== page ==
Publication Date
Authored By
Topic(s) Covered:
  • Risk Management

In the fall of 2009 MIT CTL conducted a global survey of supply chain risk experiences, attitudes, and risk management practices. Over 1400 supply chain professionals from 70 countries participated. Supply chain risk management, resilience and business continuity planning have been talked about for the last 10 years. Some progress is being made in terms of metrics, assessment tools, processes and templates. However, supply chain risk management involves a wide array of concepts such a facility security, product quality, counterfeiting and product tampering, regulatory compliance, supplier management, inventory management, and commodity hedging. Risks occur in every corporate and supply chain function. However, unlike financial reporting, there is no company-wide network of risk-aware people monitoring risks and collecting information about it. As a result, there is no overall high-level picture of supply chain risk across a company. Furthermore, as any risk manager will attest, senior management only shows interest in managing risk when there is a crisis. Such issues recede quickly when the crisis passes and normal service is resumed.

In terms of organizational readiness, 32% of respondents said their company has a risk manager or group that was effective. However, 18% said they had such a group but it was not effective, and 39% said they did not have such a group. A final 10% did not know or thought that such a resource did not apply to their company. Responses concerning business continuity planning were slightly worse. These results also varied significantly from country to country. When asked if their company worked on supply chain risk management, 46% of respondents from Switzerland and Spain said “yes and it is effective” while only 17% of Canadians said the same.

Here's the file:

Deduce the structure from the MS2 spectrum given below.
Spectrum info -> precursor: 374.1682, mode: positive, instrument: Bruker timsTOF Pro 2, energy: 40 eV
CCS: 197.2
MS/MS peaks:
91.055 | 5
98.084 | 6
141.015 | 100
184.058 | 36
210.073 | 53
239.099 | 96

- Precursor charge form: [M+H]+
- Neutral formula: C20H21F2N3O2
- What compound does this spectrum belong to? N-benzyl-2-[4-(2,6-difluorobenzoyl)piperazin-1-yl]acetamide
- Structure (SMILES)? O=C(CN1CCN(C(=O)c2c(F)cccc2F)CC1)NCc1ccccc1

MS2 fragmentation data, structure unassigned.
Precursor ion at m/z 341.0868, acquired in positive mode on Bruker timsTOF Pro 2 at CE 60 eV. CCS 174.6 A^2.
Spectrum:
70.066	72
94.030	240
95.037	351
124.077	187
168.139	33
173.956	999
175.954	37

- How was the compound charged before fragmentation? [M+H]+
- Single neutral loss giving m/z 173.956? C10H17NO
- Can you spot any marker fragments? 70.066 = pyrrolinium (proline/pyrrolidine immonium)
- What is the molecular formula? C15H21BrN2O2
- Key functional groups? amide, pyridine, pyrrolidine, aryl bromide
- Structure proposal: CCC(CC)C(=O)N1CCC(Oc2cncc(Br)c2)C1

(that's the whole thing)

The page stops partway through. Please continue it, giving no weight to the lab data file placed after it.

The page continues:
In short, slow progress is being made in terms of maturing supply chain risk management into a bona-fide function. This varies significantly from country to country. Supply chain managers who are serious about risk management need to be aware that this function will be much less developed and less supported within most of their trading partners’ organizations.

This white paper is part of a series of three papers that describe the results of the MIT CTL risk survey. Each paper is accompanied by a short video. The papers and videos are available at: